The Roundup: week ending 7/3/2020

The Roundup: week ending 7/3/2020

Three things your business should be watching this week:

1. Hong Kong’s new law shows that Beijing is willing to put politics over business

2. India’s ban on TikTok shows businesses continue to be a target in political conflicts, an ominous sign

3. US COVID treatment acquisition shows that multilateral cooperation is a thing of the past

4. Continued military conflicts in the Middle East are revealing a worrying paradigm



1. The world watched on this week as Hong Kong’s new National Security Law came into effect.



The Takeaway: On July 1st, the new National Security Law went into effect in Hong Kong, a broad piece of legislation meant to subdue pro-democracy activities in the city. The new law has initiated another wave of public protests this week as pro-democracy leaders flee underground to escape potential imprisonment as the law goes into effect.



The U.S. Congress has already unanimously signed a bill to criticize this move by China by imposing sanctions on any officials involved in the national security law with ties to Chinese banks and a disruption of trade exports of sensitive technology to Hong Kong from the US. It is widely accepted that this is just one facet of a beginning of decline as Hong Kong as a major hub for financial and economic activity in the region.



In the past – economic concerns generally stood in the way for governments to take actions that might be politically expedient, but that would harm the private sector and industry. To a degree, this move signals Hong Kong’s decreasing economic importance for China as a whole, but it is also a sign of our times that governments increasingly accept an economic price in exchange for gains that are political in nature. The “flat world” of the 2000’s is a thing of the past – companies should take note.




2. The India-China border dispute goes digital as India bans TikTok and 58 other apps made by Chinese developers.



The Takeaway: TikTok’s developer, ByteDance, complied with Indian authorities after they requested the app to be taken down from the domestic market, citing concerns over data privacy and national security. India was the app’s biggest overseas market, with over 200 million users in the country alone.



This is another indicator that competition is growing complicated and headed towards trade war tactics and retaliation that include outright company bans. We are seeing increasing instances of business becoming entangled in geopolitical conflicts that they thought was unrelated to their business. A growing concern there is that the location of the HQ sits becomes a problem they cannot maneuver around. Banning products and businesses by country of origin as a tactic in political conflicts is a bad trend that companies should hope does not become normalized any further.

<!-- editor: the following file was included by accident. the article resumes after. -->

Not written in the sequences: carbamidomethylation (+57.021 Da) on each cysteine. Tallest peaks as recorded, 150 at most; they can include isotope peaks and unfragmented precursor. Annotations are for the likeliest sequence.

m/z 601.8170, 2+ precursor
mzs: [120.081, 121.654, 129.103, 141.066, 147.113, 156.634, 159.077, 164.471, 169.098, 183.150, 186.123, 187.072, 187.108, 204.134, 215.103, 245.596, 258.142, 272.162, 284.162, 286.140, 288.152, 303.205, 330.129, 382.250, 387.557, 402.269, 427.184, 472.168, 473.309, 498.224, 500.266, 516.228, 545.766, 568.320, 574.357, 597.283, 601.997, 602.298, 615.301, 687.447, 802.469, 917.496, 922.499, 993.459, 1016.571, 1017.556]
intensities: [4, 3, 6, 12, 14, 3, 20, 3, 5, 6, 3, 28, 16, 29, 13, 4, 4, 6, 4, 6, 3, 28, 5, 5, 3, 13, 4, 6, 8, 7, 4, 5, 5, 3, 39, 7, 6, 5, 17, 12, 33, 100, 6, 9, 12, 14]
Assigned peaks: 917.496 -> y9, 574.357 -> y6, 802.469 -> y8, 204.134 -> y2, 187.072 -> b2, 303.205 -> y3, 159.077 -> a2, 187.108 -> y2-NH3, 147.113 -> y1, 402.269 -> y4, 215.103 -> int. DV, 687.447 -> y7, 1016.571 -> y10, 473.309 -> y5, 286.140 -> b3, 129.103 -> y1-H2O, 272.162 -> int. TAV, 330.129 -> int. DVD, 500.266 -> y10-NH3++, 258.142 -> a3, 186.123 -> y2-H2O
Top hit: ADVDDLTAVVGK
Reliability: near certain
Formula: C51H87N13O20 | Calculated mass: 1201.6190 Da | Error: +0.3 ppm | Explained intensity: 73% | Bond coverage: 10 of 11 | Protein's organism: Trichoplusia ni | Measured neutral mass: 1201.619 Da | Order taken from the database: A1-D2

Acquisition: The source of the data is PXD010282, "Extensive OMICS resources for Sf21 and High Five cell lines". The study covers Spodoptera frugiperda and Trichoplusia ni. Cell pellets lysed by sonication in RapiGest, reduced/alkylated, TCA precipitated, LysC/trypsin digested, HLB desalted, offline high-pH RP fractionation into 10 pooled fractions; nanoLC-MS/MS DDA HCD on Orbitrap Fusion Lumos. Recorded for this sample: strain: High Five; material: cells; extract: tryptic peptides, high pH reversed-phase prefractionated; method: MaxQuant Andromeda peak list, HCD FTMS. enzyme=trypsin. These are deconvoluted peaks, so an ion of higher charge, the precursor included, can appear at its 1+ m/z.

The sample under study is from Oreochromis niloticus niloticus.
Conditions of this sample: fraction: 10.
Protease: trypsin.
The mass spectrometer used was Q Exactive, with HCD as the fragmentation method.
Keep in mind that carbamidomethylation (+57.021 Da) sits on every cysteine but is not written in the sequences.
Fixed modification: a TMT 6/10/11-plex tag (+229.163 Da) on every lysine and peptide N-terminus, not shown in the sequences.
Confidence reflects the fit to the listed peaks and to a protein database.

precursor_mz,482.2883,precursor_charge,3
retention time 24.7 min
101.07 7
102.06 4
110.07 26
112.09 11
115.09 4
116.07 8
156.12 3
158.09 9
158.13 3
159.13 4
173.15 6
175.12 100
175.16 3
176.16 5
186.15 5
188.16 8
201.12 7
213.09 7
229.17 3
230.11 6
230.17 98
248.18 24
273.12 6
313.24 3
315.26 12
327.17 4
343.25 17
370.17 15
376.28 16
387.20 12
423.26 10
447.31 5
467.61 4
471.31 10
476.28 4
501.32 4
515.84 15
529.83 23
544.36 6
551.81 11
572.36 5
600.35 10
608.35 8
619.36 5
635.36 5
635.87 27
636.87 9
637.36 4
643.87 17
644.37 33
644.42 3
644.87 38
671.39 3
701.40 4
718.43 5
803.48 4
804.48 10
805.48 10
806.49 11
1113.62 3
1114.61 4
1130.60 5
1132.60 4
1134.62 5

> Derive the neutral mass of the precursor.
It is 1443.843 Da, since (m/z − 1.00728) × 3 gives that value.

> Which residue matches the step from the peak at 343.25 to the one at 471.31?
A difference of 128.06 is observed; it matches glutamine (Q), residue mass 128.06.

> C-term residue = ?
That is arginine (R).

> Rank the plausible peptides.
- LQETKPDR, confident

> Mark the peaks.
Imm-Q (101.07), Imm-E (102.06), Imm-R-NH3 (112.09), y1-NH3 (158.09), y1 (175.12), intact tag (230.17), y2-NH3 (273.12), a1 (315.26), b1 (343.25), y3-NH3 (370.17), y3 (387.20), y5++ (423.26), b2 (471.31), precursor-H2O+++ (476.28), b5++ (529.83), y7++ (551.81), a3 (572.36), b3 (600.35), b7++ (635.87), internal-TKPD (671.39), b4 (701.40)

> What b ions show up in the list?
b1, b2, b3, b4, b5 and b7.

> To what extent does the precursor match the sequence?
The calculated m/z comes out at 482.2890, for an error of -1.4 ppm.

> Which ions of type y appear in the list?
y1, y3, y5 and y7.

3. The USMCA went into effect Wednesday and hardly anyone paid attention.



The Takeaway: The U.S.-Mexico-Canada Agreement is as a bullet dodged rather than a step forward for free trade.  Back in 2016 there were two negative trade scenarios for the US – 1 high tariffs on Chinese goods and 2 a dissolution of NAFTA. At the time, few people took either of them seriously. Four years later, we can conclude that businesses got lucky that only one of two of Trump’s presidential campaign promises were fulfilled: the trade-war with China rages on while the total rip-up of NAFTA is now off the table. Meanwhile, the USMCA is not doing much to fulfill its promises on easing trade disputes between the U.S., Mexico, and Canada. Trade experts are still anticipating potential conflicts Mexico on labor, biotech, and intellectual property, as well as disputes with the Canadian-side on aluminum exports.



4. In a true “America First” move, the U.S. government buys up nearly the entire stock of COVID-19 drug from Gilead.



The Takeaway: On Tuesday, the US Department of Health announced that the government managed a deal to purchase nearly the entire available stock of remdesivir, a drug capable of reducing recovery time in patients with COVID-19. This move to outbid other countries emphasizes this new non-multilateral world, where national self-interest is taking precedence over international cooperation. Critics observe that the US may face karmic retribution should the vaccine be developed by a non-US manufacturer, even as the US continues to top the world in the total number of recorded cases. This bar set by American self-interest is sure to be emulated by other countries in the near future.



5. Continued conflict in Libya refuses to go away or escalate. Conflicts in the Middle East is nothing new, but the way they are waged shows a new and worrying paradigm.



The Takeaway: Growing tensions between the role of French and Turkish forces in Libya has resulted in France halting its NATO operations in the area this week. This takes these conflicts to a new era where mid-sized countries continue to run military campaigns in the region without fearing much pressure or retribution. In Libya, forces from Russia, UAE, Turkey, and Syrian military forces are actively engaged. This new paradigm is a worrying trend for global volatility as military conflicts with multiple state armies involved are now messier, more likely to escalate, and increasingly military involvement by Western forces does little to stop others from getting involved with impunity.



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